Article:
Antoinette Nwandu’s Pass Over, currently at Lincoln Center Theater, invites comparison with other plays but, in the end, stands on its own. “Waiting for Godot Meets Black Lives Matter,” mused Chris Jones in his Chicago Tribune review of the Steppenwolf Theatre Company’s 2017 world premiere — and the text and plot does hint at Samuel Beckett’s Godot, as well as the call-and-response conventions of vaudeville and sketch comedy. This is a world of humor but also danger in which two poor Black men, surrounded by violence, scheme ways to “pass over” — and out of their limited circumstances. In 85 minutes deftly directed by Danya Taymor, we’re led to laughter, tears and healthy self-reflection.
The two young Black men — Moses (facile, gentle, heartbreaking Jon Michael Hill), with a yen to escape his circumstances; and Kitch (loyal, funny Namir Smallwood), who wants to stay with his buddy — hang out on the streets of an unnamed American city. They may have a permanent address somewhere, but we don’t see it. We watch them on the street — living, talking, fighting, laughing, surviving, listing their dreams, and occasionally stopping in their tracks to hold their hands up, silently. (The Chicago reviews indicated that at Steppenwolf, these moments involved the sound of whizzing bullets and the men ducking for cover. Here, somber silence perhaps has more power.)
During house music before the action begins, we become acutely aware that the wait for these men is real and endless. Moses and Kitch are on stage, one dozing and one alert, watching the audience enter and waiting for something we’ve yet to discover. As we wait, we are forced into a choice: Will we nap through this scene or watch warily as the characters watch the corners of their world? The story begins with wary movements but no dialogue as the sound design, by Justin Ellington, lulls us with cultural references: the title tune from the film Singin’ in the Rain; “Oh, What a Beautiful Mornin'” from Oklahoma!; and the limpid “Que Será, Será,” introduced by Doris Day in the 1956 Alfred Hitchcock film The Man Who Knew Too Much.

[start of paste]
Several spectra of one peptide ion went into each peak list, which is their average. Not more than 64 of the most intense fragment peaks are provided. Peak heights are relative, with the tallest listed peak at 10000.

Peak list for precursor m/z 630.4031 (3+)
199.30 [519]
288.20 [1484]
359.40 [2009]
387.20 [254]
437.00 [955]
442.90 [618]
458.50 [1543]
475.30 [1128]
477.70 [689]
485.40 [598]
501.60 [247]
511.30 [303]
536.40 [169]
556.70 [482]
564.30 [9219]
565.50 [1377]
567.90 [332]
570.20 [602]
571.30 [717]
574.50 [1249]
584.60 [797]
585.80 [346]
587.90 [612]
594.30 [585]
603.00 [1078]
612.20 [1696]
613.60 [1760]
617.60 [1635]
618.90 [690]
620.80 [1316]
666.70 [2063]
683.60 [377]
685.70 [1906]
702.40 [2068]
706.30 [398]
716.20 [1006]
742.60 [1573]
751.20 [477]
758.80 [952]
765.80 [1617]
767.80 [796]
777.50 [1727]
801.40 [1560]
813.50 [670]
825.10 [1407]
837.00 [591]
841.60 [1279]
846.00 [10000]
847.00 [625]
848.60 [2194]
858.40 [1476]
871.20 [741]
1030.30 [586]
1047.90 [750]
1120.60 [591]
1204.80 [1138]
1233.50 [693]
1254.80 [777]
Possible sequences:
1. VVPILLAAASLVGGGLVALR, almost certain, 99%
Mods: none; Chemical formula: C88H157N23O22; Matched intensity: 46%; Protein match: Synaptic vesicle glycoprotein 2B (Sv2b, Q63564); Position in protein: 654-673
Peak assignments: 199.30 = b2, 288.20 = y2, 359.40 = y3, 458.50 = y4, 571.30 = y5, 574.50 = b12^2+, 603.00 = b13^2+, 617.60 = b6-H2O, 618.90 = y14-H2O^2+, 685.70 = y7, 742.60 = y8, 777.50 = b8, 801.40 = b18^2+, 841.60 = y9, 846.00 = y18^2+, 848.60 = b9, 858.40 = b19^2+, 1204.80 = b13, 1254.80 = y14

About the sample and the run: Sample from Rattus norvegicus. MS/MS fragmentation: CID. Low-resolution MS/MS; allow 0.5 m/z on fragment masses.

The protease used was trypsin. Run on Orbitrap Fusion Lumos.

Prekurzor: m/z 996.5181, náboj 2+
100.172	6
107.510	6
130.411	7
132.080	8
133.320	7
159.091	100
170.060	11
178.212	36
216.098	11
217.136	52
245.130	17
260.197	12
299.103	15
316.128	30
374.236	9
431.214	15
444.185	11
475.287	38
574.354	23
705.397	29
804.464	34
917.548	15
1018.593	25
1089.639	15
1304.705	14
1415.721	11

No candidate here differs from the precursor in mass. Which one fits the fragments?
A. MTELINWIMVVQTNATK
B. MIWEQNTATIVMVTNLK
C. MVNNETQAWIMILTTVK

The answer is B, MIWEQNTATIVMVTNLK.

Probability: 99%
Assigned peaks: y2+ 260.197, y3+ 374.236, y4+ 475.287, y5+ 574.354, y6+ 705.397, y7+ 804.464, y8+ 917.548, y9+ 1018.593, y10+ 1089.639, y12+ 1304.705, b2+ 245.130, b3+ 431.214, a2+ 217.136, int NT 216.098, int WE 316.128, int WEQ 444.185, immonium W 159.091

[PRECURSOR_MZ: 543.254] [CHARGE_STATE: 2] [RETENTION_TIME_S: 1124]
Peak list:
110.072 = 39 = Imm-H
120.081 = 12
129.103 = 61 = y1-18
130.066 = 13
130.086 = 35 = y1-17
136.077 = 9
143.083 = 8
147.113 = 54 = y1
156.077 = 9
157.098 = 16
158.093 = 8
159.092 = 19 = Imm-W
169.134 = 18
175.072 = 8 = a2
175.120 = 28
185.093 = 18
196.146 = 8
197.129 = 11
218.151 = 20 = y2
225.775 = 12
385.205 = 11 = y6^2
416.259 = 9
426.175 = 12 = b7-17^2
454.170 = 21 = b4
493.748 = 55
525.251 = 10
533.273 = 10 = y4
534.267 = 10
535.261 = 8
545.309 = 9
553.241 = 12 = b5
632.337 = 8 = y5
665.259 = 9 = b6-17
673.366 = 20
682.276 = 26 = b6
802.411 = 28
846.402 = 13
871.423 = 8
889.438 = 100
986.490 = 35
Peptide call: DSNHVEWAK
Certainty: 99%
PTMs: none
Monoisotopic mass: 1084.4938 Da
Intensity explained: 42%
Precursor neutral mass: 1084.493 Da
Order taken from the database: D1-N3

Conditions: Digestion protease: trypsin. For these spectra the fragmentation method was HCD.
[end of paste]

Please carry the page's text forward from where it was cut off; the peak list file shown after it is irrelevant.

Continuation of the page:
Around the edges of this action, insinuating its way into the lives of these characters in ways subtle and bold, is the persistent question for Moses and Kitch of who they can trust and who they must avoid. It’s a plot in which nothing happens, and everything happens. They banter; they roughhouse. Choreographed freeze-frame moments of their hands up in dimmed lights illustrate that these two Black man can be stopped in their tracks at the whim of others at any moment. The dominant white culture holds the power, here in the form of actor Gabriel Ebert as Mister, a plummy-accented, suited society man bearing gifts of food and weapons of words, and Ossifer, a beat cop who returns often to check in on, and be challenged by, the men. (Ebert demonstrates a marvelous singing voice to delightful and chilling effect.)
Mister encounters Moses and Kitch by accident, or so he says, and offers them food from a seemingly bottomless picnic basket that he prepared for a visit to his mother. This evocation of Little Red Riding Hood and Mary Poppins does not go unnoticed, especially when Mister purports to have lost his way. “I do so want to get where I was going,” he notes, before settling into a chat with the men. Yet Mister’s charming veneer falls at several points — one verbal (the icy proclamation “I have the power” that stops all action for a moment) and one physical in the play’s final moments.
This hyper-theatrical world, sparely designed by Wilson Chin, is animated by theatrical magic: a huge lamplight and random street detritus, including a tire, crate, and deflated basketball, which form Moses and Kitch’s living room furniture. Here, director Taymor creates a world crackling with theatricality, with characters often more metaphorical than realistic. There’s a choreographed fight involving Ossifer in which the characters don’t touch but where the space in between them is electrified.
As the story proceeds in this passive, aurally pleasant world, Moses and Kitch discuss their desire to “pass over” into another safe, clean, comfortable world beyond their experience and barely within their imagining. In one iteration of their game, Moses proposes a “Promised Land Top 10” — 10 things he wishes for when he can pass over to a better life: hold a full plate of food, find a girlfriend, see deceased family members, sleep in soft sheets. One wish list item broke my heart with its specificity: a drawer full of clean socks.
In Pass Over, we are asked to confront our complicity in social and interpersonal violence. The fact that you may leave the theater humming familiar musical theater tunes may surprise you. That your nerves may be jangled from several surprising plot moments may thrill you. If it is not a perfect play that seeks a balance between bawdy and devastating, this playwright’s voice is nevertheless strong and important.